Allying with BryanLGH Health System, a non-profit healthcare organisation, gives Celerion use of 24 in-patient beds in a Lincoln, Nebraska, US hospital. The hospital provides Celerion with on site 24-hour emergency care, which was critical in the Northwick Park incident, and medical expertise.
Hospital-based clinical trial units are common in Europe, Philip Bach, vice president of clinical research at Celerion, told Outsourcing-Pharma, and demand is now increasing in the US.
Increased demand is driven, in part, by US Food and Drug Administration (FDA) pressure for certain types of medicine to be tested in a hospital environment, said Bach. This ensures safety infrastructure needed to handle serious adverse events is on site and operational 24/7.
Celerion and its clients will also benefit from the hospital’s medical expertise and technologies, such as chest X‐rays, PET (positron emission tomography) scans, and MRI (magnetic resonance imaging). These technologies will also support trials at Celerion’s existing Lincoln clinical facility.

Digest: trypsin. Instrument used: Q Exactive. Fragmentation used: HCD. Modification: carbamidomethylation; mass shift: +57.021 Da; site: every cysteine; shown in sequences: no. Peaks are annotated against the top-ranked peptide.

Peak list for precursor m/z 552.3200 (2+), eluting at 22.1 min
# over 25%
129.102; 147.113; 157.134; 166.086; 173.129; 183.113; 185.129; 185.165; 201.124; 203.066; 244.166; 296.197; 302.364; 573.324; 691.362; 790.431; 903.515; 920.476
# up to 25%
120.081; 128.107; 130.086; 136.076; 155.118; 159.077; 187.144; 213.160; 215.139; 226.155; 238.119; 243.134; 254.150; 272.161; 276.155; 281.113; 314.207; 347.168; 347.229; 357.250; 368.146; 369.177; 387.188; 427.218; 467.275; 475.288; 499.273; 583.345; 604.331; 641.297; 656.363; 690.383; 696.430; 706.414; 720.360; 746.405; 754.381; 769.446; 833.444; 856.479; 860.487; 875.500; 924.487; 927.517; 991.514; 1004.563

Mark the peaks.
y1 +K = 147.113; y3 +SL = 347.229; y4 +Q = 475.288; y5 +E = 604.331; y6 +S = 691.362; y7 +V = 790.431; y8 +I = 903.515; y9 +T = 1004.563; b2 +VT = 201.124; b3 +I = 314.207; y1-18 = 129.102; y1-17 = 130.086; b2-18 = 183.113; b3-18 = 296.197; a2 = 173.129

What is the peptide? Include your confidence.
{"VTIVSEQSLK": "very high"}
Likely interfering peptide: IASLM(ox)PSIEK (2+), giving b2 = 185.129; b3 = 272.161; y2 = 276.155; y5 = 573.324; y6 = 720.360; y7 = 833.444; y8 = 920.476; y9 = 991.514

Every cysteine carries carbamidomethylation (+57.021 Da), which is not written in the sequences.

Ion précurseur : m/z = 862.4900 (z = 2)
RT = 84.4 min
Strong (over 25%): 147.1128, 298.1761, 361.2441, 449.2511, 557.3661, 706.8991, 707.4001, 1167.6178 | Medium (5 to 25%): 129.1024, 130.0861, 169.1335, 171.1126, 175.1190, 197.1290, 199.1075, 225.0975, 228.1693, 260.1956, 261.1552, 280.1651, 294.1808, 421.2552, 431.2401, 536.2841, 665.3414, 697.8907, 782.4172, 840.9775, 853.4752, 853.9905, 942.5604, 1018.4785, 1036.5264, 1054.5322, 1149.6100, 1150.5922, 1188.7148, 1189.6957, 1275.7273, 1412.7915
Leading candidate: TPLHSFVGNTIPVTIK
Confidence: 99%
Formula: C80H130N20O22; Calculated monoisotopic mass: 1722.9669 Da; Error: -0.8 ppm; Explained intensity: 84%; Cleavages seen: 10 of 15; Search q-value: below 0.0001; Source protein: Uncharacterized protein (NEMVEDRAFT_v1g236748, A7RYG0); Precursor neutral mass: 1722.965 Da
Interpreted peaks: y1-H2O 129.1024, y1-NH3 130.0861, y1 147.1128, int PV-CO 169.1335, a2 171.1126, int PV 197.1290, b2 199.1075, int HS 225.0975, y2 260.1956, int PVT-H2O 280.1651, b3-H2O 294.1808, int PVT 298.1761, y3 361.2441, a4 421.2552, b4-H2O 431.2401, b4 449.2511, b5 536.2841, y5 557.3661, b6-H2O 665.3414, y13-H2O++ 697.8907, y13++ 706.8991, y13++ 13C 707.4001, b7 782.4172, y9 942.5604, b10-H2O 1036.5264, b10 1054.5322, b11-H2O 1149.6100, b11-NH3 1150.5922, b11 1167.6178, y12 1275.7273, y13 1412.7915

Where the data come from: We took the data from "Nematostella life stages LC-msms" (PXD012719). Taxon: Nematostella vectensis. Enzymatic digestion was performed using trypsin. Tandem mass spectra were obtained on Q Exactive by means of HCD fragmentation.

Paperwork for the Celerion-BryanLGH Clinical Research Unit has been signed and the partners are now working to implement Celerion’s standard operating practices (SOP). Celerion intends to have this process complete and the site operational by March 2011.
Once operational the unit will perform early stage clinical trials of compounds from all therapeutic areas. The unit will be staffed by BryanLGH and Celerion employees, with the number from each organisation depending on the details of the clinical trial.
Repurposing a site
The hospital unit has been used for patient care for a number of years, Kimberly Russel, president and CEO of BryanLGH, told Outsourcing-Pharma, and is now being repurposed for clinical trials.
Partnering with Celerion expands activities at BryanLGH into clinical research, said Russel, and allows it to support a local company. BryanLGH operates 664-beds that serve patients throughout Nebraska and parts of Kansas, Iowa, South Dakota and other states in the region.